ARCHIVED: Case study 2: Reducing health disparities related to diabetes: Lessons learned through the Canadian Diabetes Strategy Community-Based Program

 

Case Study 2: Culturally Responsive and Family Support Project for Diabetes Prevention and Management: Involving a Community Health Broker to Support Families in Holistic Care

Lead Organization

  • Multicultural Health Brokers Co-operative

Key Partners

  • (Former) Capital Health Region, Regional Diabetes Program (now Alberta Health Services)

Funder

  • Public Health Agency of Canada

Target Group

  • Families from the following communities: Chinese, Vietnamese, Spanish-speaking, Korean, Filipino, South Asian, former Yugoslavia, Eritrea and Ethiopia.

Communities

  • Edmonton, Alberta

Background

A growing body of evidence suggests that people of South Asian, Asian, Latin American and African origin have an increased risk of developing type 2 diabetes compared with the general population. Edmonton has the sixth-largest share of Canada's settled immigrants, according to the 2006 Census. Most of the newcomers to Edmonton were born in Asia and the Middle East, including the Philippines, India, and the People's Republic of China. Culturally and linguistically appropriate care is crucial to diabetes prevention and management for immigrant communities. The Multicultural Health Brokers Co-operative employs "multicultural health brokers" (MHBs) who are part of the target communities in order to provide linguistic interpretation; help individuals access services and resources; and support community development. MHBs provide support in the full range of continuum of care: health promotion, the social determinants of health, and chronic disease management. Their practice is holistic, and they use a family approach.

"Plan it with them [community members] or at least talk to some of them. There's value in being able to connect with them, even though there is not a lot of time during proposal development."

Project Coordinator

Implementation

Screening

  • Participants included individuals and their family members who had previously used the MHB's services and met the following criteria: have either diabetes or pre-diabetes; are overweight or obese; are over the age of 40; have high blood pressure and/or cholesterol; have a family history of diabetes; have given birth to a baby weighing more than nine pounds.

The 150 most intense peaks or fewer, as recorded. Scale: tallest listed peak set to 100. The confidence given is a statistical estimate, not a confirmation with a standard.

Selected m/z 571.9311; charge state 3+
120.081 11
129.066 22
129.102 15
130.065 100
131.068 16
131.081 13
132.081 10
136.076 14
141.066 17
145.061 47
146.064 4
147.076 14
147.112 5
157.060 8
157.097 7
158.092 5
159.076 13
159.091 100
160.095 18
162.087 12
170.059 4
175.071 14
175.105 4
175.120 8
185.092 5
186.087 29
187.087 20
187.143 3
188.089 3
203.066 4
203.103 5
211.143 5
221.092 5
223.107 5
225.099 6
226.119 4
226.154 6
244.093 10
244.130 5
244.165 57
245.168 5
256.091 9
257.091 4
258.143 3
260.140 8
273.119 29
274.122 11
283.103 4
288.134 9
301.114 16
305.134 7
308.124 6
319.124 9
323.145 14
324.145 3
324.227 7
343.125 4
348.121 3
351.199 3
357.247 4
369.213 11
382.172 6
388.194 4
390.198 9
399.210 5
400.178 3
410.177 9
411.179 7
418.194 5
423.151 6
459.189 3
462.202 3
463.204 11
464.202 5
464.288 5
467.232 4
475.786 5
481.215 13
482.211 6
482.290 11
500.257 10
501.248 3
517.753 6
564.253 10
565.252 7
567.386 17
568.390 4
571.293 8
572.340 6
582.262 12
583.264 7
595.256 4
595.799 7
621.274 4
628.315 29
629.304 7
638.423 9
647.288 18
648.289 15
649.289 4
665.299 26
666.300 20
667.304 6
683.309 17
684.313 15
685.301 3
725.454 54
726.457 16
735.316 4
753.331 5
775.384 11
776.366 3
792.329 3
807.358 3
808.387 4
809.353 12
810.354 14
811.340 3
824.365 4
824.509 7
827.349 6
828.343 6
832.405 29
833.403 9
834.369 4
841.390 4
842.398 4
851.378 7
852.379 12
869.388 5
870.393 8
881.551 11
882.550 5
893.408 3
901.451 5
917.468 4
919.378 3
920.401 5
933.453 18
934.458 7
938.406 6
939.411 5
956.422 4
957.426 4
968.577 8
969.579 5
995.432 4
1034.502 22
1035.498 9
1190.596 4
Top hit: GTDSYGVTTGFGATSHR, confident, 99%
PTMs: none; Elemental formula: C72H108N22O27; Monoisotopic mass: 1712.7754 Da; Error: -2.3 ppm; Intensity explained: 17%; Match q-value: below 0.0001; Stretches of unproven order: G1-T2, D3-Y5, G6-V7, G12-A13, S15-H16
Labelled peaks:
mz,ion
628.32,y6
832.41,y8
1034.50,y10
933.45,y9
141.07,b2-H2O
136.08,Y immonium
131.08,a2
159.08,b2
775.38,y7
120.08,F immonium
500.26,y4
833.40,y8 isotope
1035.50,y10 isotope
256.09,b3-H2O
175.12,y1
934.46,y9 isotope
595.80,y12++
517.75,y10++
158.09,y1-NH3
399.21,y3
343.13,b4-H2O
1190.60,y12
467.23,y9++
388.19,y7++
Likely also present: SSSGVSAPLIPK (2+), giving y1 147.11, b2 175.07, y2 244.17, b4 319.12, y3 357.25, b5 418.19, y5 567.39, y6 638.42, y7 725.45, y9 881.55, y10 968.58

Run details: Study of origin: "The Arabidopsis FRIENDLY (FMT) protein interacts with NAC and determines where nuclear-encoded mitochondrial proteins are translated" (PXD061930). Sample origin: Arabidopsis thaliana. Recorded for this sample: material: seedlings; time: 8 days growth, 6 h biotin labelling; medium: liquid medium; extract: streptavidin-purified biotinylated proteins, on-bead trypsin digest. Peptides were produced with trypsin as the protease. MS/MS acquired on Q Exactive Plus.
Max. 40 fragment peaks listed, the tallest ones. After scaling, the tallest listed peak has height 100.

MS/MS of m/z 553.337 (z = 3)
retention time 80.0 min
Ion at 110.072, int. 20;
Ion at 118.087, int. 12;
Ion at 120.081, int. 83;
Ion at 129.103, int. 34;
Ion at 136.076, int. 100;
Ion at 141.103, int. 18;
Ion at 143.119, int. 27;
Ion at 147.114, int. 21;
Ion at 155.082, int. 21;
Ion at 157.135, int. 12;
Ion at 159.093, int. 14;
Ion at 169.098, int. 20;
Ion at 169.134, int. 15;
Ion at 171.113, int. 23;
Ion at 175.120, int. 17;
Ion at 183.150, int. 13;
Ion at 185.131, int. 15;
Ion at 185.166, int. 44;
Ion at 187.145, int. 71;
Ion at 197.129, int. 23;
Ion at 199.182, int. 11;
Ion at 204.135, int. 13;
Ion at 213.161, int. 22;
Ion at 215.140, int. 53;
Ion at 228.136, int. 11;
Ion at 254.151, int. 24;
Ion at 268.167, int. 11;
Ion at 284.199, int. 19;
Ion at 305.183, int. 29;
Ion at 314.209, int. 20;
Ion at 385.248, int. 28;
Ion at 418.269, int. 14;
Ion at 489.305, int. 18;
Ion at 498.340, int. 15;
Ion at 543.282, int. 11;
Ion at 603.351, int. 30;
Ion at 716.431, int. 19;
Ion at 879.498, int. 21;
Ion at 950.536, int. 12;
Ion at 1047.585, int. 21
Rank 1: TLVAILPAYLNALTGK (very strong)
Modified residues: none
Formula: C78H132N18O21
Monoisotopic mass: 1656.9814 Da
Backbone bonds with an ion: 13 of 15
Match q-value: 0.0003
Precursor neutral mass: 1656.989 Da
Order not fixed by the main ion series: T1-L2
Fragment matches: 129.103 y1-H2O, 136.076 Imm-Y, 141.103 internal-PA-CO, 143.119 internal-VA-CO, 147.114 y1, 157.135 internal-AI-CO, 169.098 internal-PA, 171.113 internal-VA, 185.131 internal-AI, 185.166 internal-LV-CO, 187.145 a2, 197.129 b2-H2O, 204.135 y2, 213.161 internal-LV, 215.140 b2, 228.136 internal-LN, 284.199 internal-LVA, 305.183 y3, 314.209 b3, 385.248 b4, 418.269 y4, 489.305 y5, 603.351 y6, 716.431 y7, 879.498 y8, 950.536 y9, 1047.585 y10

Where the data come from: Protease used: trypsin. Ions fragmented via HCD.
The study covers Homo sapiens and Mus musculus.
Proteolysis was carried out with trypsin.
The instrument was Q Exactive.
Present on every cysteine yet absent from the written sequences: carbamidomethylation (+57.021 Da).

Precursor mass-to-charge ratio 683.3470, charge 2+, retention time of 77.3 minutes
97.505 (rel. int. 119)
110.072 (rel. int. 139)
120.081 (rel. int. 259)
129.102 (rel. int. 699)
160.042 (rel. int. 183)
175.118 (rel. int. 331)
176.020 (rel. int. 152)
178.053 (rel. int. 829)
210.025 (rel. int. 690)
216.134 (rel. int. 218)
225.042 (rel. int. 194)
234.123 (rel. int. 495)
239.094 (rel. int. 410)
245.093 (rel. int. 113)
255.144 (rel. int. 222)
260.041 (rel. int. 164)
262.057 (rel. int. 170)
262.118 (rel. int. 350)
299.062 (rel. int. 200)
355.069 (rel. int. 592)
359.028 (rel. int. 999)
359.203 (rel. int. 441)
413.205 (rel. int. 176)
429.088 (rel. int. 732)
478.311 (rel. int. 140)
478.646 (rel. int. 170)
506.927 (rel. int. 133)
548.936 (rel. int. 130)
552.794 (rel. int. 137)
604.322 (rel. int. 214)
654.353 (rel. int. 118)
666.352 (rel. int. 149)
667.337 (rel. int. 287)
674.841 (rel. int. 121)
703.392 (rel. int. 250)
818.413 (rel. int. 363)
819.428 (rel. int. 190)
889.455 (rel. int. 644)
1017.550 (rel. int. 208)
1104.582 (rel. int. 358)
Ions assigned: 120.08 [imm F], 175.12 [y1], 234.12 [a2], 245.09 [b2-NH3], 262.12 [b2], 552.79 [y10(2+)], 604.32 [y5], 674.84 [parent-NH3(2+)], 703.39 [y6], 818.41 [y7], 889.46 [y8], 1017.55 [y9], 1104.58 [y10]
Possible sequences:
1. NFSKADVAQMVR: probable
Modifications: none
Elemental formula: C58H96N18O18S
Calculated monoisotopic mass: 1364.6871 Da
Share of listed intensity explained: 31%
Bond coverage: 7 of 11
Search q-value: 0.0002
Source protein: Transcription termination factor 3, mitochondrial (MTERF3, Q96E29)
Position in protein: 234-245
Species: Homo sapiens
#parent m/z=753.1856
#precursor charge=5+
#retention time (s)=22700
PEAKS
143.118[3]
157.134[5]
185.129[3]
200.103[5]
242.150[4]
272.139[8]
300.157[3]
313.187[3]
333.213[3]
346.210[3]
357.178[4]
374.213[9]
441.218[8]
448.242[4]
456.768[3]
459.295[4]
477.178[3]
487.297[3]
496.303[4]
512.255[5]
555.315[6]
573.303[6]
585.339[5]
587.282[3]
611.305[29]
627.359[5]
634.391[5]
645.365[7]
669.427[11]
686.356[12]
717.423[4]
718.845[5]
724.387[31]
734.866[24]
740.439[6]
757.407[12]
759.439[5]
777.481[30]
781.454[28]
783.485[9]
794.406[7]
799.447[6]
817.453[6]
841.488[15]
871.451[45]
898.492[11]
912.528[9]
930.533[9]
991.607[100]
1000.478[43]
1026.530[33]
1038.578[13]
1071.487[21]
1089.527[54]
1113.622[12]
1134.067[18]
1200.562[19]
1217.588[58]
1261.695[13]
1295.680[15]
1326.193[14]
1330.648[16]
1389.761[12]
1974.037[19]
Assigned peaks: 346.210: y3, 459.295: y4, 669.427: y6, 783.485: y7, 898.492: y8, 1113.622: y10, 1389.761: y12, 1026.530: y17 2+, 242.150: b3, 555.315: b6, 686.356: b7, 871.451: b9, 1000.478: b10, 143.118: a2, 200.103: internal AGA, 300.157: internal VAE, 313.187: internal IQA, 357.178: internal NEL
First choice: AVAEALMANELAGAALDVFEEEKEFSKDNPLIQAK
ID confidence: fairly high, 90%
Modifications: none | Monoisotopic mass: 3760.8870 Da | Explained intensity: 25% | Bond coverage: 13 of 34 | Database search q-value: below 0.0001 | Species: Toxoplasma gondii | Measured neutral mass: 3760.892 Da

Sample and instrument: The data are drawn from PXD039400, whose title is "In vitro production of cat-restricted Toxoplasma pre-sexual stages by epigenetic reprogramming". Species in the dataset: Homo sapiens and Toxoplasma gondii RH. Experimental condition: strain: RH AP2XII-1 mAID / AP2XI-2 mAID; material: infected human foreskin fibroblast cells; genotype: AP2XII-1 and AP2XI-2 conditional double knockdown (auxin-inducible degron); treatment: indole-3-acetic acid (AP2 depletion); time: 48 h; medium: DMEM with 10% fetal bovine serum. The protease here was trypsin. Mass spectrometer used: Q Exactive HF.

• Information was collected on family history, nutrition and physical activity habits, breastfeeding history and birth weight.

Intervention

  • One-on-One Education and Support - The MHBs worked with individuals and family members to carry out culturally appropriate management plans. For example, MHBs worked with family members to plan and prepare healthy ethnic meals.
  • Small Group Activities - The MHBs planned and organized group activities with community participants, such as group classes on diabetes management for immigrant seniors and gestational diabetes prevention and management for pregnant women and new mothers.
  • Seed Funding - Small amounts of funding were set aside for communities to plan their own activities (e.g. hiring a tai chi instructor, asking a dietitian to help prepare healthy lunches). At the end of the program, a large fair was held to give the communities an opportunity to showcase the projects they undertook.

Evaluation

The evaluation approach consisted of a combination of qualitative methods carried out upon project completion. These included interviews and surveys with clients and MHBs, and document reviews were conducted.

Results

Highlights of the evaluation results include the following:

  • The MHBs exceeded their participation estimates in both home visits and group activities for this program.
  • Clients perceived MHBs as a leading source of credible, culturally and linguistically accessible information.
  • Clients indicated that a key element of family support was the emotional support provided by MHBs to clients and their families.
  • A knowledge survey indicated that the MHBs were quite knowledgeable about general diabetes and healthy eating but less so about information related to physical activity.

Reaching the Population

MHBs are members of the communities of interest, and provide culturally and linguistically sensitive care for immigrants and refugees. In their work, the MHBs strived to develop a shared understanding of clients' issues and concerns rooted in core health promotion values.

"A lot of immigrants prefer in-home support—whether it's prevention, education or management. It's best to see the home-measuring cups are different across cultures!"

Project Coordinator

Lessons Learned

  • There were some challenges around sustaining partnerships with the local regional health authority. For future projects, more time will be taken to understand organizational structures of partnering organizations, and engaging leaders within the programs who share the same philosophical commitment to health promotion principles as the Multicultural Health Brokers Co-operative.
  • The lasting component of the program is the training and experience that the MHBs have gained working with families, older adults and children.
  • Some of the activities initiated by this project have been integrated into regular programming; information about gestational diabetes has been incorporated into multilingual prenatal classes in nine communities.
  • A partnership was developed with the City of Edmonton Community Services to increase the number of immigrant seniors participating in the City's recreation programs and events.

Resources

The following resources were developed in various languages:

  • Diabetes fact sheets (in three languages); and
  • Diabetes bingo (multilingual).

For additional information:
Lucenia Ortiz E-mail: lucenia@shaw.ca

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